Thinking over the issue a little more, I realized something. This kind of offer is nearly identical in design to the "time saving" micro transactions in mobile games like the loathsome Dungeon Keeper. It is a small structured payment aimed at reducing the amount of time a player must spend in game to complete a given task. The way by which it's executed in a AAA title like Assassin's Creed IV is different enough to disguise it at first glance. The multiplayer shortcut packs for ACIV and Battlefield are no different upon examination.
Thus exposed, the issue goes back to the "pay to win" debate. It's a difficult thing to strike a balance on. While the theoretical uses of a shortcut kit could be benevolent - as mentioned in the previous article - it's designed and targeted purpose is to give new players an advantage over others by giving them early access to the equipment and abilities that usually require a significant investment of time.
|Can't be bothered to follow the maps? Buy a "time saver!" Let Ubisoft take care of that mechanic they implemented.|
It's my opinion that these packs cheapen the games in which they are featured and damage their overall success. I am one of many players that have been pushed out of play early on by players using the shortcut packs to gain serious ground over the rest of us. Essentially, players are punished for using an advancement system put in place by the same people providing a way to circumvent it.
I can't quote statistics for sales of these "shortcuts" and "time savers" unfortunately. I can only make assumptions as to their overall success. It seems clear enough that the player base lost from discouraging multiplayer experiences has cost less than these packs have made. In simple business terms, the lines are much clearer, but the issue can't be isolated into simple business terms. It's murkier than that.
Through a great deal of that muck lies the issue of value. Microtransactions depend on a perception of value. The idea that since you've already paid sixty or so dollars, a few more isn't a big deal. Over time, those small amounts can build into serious numbers. MMO's and mobile games are the biggest proponents of these practices, but the offers from Mass Effect, Battlefield and Assassin's Creed (among others) are tentative dips into these waters. Further immersion into the microtransaction pool depends on the success of these systems.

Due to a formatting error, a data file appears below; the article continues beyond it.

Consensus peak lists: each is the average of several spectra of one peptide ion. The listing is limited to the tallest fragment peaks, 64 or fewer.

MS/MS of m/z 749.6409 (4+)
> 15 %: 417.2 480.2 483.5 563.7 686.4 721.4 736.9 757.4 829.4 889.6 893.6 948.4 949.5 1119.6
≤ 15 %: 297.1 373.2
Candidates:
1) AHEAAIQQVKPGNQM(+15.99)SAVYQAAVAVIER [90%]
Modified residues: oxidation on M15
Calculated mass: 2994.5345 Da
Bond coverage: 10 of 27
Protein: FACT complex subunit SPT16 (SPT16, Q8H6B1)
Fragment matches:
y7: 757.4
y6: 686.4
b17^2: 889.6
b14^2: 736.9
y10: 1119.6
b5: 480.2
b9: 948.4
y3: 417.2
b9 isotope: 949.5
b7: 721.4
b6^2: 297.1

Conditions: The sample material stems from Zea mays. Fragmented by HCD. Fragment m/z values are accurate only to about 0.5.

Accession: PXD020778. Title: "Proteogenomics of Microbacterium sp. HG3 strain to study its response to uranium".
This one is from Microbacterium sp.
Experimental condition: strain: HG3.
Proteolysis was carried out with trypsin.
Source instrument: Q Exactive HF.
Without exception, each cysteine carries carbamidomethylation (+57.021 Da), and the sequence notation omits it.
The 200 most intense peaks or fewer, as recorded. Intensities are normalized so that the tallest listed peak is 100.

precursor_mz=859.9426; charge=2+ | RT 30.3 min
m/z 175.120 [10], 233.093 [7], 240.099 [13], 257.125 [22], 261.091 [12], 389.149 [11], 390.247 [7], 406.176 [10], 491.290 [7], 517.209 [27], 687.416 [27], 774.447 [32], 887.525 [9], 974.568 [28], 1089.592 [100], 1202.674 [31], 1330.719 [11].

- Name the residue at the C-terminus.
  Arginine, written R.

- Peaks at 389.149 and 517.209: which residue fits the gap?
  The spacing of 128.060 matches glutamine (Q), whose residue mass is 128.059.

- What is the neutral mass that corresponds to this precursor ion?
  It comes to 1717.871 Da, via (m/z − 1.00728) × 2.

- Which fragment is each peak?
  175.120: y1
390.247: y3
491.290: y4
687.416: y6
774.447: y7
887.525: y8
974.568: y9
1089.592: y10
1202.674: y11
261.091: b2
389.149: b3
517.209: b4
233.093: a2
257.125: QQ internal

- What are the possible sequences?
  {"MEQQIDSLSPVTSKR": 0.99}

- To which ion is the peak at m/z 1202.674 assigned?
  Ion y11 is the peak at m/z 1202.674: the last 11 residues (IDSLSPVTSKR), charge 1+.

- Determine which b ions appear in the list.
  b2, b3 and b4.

|You thought I'd forgotten about this, didn't you? Not a chance|
I do not feel the worst case scenario is terribly likely, at least in the short term. The up front cost of most AAA games precludes large scale micotransactions from being effective. Pay to Win is an issue because it deteriorates the relationship between developers and players. A thriving community is the lifeblood of any successful game or franchise. Just look at the incredible fan base behind Borderlands and Halo. The active participation of the developers in these communities have led to these franchises incredible success.
These communities don't exist for every game. I'd argue it is only possible for those developers that maintain the trust of their players, and show that the players are valued. Anything that erodes this trust can only harm the overall success of an IP. I can think of no clearer method of deteriorating that perceived value and trust than implementing play to win methods. The message sent to players by shortcut kits, time saver packs, and other microtransactions is that we are nothing more than a source of revenue.